Short, Sharp Shocks: A Collection of Hit ‘n’ Run Fiction, by Simon Wood (2:03)

IOD score cardToday we see that editorial issues with the title of your book signal trouble ahead.

What I gleaned about the stories: Insurance company employees are so precise that they cling to formal diction even when everything else is too much effort.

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Note: This is a short story collection, so the rules are slightly different from standard Immerse or Die: instead of reading on every time I lose immersion, I stop reading that story and move on to the next one. As usual, I stop reading after the third WTF.

WTF #1: Glaring inconsistency in punctuation

Analysis: The cover displays the title as Short, Sharp Shocks. However, the title page displays it as Short Sharp Shocks. While either could be valid, the difference leapt out.

With titles displayed on their own rather than surrounded by text, issues in them raise a stronger concern than usual that the book hasn’t been proofed thoroughly; so I moved on.

WTF #2: Inconsistent character voice

Analysis: The second story opens with the protagonist not bothering to lock the door to his office because: what was the point. This both created a sense of a character who was depressed or resigned, and made a reasonable hook. However, the following paragraph opened with a series of uncontracted statements: he would, he had. As most people talk in contractions, this created a sense of formal or exacting speech utterly at odds with the ennui displayed in the previous paragraph.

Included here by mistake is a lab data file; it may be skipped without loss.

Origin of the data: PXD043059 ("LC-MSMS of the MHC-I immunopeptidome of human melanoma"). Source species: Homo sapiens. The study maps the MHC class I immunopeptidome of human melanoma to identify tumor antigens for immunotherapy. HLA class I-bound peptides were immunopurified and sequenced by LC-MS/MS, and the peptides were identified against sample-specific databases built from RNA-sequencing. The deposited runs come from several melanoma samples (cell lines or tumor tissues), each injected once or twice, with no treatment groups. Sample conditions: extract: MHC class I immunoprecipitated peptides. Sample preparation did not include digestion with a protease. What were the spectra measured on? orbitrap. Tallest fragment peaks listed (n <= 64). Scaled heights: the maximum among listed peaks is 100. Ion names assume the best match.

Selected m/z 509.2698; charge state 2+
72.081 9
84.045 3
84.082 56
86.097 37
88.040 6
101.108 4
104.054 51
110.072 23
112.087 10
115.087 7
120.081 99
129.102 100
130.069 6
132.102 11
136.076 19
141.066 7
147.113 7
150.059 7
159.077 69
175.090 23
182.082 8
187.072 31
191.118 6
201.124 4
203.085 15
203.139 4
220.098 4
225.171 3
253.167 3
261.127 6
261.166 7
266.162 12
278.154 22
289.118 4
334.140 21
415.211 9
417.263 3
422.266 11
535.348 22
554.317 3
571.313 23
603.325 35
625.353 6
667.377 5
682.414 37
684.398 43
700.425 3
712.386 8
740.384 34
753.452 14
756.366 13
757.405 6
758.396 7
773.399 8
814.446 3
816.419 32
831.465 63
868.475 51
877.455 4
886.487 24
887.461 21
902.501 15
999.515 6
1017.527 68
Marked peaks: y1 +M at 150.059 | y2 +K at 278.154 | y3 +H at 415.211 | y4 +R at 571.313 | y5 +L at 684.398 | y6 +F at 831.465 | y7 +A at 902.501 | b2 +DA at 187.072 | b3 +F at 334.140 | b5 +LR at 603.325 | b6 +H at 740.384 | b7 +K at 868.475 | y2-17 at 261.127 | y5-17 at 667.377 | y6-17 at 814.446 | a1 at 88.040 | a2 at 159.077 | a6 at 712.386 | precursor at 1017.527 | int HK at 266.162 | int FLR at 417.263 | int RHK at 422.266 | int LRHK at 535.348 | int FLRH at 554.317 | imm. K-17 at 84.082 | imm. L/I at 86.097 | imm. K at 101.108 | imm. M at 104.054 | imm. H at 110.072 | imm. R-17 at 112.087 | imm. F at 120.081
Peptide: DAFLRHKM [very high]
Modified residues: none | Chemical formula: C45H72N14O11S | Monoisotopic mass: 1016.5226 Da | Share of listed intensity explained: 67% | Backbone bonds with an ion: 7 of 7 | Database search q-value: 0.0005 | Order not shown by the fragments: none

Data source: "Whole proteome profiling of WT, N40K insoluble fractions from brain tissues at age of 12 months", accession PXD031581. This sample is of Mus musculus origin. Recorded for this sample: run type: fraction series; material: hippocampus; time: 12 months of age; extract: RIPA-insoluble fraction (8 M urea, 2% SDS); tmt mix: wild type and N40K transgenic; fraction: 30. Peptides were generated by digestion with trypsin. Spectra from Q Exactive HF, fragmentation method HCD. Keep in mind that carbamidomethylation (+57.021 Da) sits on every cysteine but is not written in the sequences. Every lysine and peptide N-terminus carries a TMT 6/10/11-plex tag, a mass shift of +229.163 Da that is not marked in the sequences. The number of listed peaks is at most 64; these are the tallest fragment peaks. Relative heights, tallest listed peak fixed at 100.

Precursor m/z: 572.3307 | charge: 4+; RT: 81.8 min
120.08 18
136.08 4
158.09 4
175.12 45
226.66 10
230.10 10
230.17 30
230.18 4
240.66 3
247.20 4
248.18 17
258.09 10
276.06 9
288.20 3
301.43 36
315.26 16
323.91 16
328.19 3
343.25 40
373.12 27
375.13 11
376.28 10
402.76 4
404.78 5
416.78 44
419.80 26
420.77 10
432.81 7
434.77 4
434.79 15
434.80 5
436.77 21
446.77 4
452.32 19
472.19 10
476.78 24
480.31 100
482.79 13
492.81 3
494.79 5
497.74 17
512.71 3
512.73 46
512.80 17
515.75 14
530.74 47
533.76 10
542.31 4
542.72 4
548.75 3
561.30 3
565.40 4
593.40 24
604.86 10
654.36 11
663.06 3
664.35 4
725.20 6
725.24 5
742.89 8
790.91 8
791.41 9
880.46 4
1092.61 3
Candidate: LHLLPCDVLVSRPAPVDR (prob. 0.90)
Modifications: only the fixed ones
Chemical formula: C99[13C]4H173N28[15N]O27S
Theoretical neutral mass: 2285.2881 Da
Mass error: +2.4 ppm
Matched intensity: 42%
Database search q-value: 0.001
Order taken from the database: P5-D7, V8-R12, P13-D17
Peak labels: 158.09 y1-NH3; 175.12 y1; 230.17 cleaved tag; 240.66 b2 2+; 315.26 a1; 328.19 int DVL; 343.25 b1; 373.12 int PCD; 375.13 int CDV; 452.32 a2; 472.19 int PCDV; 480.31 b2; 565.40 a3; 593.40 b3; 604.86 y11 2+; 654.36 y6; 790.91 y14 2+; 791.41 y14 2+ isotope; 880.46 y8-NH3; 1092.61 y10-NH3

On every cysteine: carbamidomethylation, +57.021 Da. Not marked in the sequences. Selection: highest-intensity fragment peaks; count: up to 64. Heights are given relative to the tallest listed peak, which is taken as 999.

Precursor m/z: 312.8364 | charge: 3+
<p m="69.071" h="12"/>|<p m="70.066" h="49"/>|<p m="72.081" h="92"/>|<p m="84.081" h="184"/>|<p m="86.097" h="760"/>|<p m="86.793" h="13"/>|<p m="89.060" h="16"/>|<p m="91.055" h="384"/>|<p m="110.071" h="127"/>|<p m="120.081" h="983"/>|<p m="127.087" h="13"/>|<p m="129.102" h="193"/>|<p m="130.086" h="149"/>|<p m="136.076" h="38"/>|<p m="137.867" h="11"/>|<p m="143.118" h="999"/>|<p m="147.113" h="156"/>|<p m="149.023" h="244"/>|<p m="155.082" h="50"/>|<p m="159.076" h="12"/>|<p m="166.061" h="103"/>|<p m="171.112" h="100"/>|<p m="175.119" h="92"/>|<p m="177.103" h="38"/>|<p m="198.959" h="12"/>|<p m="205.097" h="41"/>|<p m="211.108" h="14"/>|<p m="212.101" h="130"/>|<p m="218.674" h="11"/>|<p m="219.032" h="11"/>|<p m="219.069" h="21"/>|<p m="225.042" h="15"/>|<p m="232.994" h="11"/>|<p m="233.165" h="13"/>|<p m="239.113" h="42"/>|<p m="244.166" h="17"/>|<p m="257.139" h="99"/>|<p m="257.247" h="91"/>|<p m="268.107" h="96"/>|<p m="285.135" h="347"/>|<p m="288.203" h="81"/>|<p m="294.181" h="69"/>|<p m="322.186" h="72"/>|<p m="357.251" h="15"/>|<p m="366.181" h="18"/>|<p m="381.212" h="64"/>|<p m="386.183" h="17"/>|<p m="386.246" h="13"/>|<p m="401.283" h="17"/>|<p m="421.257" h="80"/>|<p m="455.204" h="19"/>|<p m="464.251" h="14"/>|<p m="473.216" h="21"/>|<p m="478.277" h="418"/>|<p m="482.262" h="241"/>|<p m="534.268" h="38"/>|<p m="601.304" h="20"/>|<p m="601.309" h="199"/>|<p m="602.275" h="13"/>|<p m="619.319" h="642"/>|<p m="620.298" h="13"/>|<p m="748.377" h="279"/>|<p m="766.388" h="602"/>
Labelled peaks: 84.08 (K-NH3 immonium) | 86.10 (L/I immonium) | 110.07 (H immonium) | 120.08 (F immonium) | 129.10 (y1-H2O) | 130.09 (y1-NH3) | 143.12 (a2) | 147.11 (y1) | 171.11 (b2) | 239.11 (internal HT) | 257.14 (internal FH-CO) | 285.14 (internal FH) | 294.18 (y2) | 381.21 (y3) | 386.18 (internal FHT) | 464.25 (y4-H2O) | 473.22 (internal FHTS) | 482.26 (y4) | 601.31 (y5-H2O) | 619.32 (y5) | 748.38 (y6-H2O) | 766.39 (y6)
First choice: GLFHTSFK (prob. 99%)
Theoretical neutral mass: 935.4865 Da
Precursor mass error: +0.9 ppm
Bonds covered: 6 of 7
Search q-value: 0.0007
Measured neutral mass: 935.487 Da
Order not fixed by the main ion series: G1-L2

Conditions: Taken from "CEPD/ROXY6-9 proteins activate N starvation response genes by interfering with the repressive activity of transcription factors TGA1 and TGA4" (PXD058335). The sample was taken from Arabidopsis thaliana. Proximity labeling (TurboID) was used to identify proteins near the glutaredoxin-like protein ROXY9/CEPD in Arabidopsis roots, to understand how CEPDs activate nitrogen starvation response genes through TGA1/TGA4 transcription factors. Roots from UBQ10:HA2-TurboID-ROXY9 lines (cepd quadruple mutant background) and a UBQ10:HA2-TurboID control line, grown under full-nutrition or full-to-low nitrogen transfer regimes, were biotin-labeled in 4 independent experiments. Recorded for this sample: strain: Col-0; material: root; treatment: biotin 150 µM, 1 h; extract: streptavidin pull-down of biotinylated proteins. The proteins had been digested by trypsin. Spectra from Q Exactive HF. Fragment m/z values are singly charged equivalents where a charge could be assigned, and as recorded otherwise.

Unsure whether this was an unfortunate mismatch of register or a deliberate character trait that hadn’t come across clearly, I moved on.

WTF #3: Conflicting description

Analysis: The third story opens with the protagonist complaining about someone crashing and banging above him, before displaying a fear that they will break through the roof. This created an image of a raucous and active event in the flat above. Then the protagonist reveals that he is in fact a corpse lying in a grave, and is worried about rats and worms burrowing into the coffin.

While I quite enjoyed the image of a dead man being worried about his body being eaten, worms strongly indicated a depth of earth over the coffin, as did burrowing. So, I couldn’t reconcile the image of rats clattering and banging. Struggling to put it together, I became further puzzled at how worms could either clatter or bang while moving through soil.

My faith in the author’s descriptions lost, I pulled the plug.

Take the Pepsi Challenge: Want to know if my own writing measures up? Download one of these free short stories, in the format of your choice, and decide for yourself.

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Sonoran Dreams: Three Short Stories from Exile, by Robb Grindstaff (2:33)

About the author

Dave Higgins has worked in law and IT for both public and private sector organisations. When not pursuing these hobbies, he writes poetry and speculative fiction. He was born in Wiltshire, England. Raised by a librarian, he started reading shortly after birth and has not stopped since. He currently lives in Bristol with his wife, Nicola, his cats, Jasper and Una, and many shelves of books.